From the cross you can see the amazing power of God.  Though he died a horrible death, neither death nor Satan could keep him in the tomb.  He was raised from the dead never to die again.  “Paul a servant of Christ Jesus, called to be an apostle and set apart for the gospel of God – the gospel he promised beforehand through his prophets in the Holy Scriptures regarding his Son, who as to his human nature was a descendant of David, and who through the Spirit of holiness was declared with power to be the Son of God by his resurrection from the dead: Jesus Christ our Lord.” (Romans 1:1-4)  In Ephesians 1:18-22 Paul prayed that the Ephesian Christians might come to know the power of God demonstrated in the resurrection of Christ from the dead and that now works in us as his people.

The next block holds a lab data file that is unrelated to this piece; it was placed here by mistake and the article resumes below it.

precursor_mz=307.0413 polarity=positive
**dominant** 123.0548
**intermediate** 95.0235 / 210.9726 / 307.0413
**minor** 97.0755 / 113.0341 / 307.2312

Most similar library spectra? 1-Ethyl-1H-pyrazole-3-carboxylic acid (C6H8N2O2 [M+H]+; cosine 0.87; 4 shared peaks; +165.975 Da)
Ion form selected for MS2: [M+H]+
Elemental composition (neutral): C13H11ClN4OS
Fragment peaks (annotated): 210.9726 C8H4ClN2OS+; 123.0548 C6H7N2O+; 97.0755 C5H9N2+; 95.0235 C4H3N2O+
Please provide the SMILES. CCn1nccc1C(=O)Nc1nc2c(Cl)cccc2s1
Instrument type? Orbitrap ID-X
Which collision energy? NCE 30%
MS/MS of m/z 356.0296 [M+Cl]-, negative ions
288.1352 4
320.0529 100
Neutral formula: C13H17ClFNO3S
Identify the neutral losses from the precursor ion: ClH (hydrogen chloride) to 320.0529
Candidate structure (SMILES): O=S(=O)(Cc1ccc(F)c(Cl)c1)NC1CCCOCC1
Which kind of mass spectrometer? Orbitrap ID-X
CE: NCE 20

From the cross flows a life giving stream of blood that constantly is cleansing those who walk with the Lord’ from their sins.  In I John 1:7 it is said, “If we walk in the light as he is in the light we have fellowship with one another and the blood of Jesus Christ cleanses us from all our sins.”  Just as your blood flows through your body purifying the body, giving life to the body, so the blood of Jesus flows through his body cleansing those in the body from sins.  If one’s blood starts flowing outside the body, it must be stopped soon or death will occur.  When someone bleeds out death is quick.  The body of Christ is his church (Ephesians 1:22-23).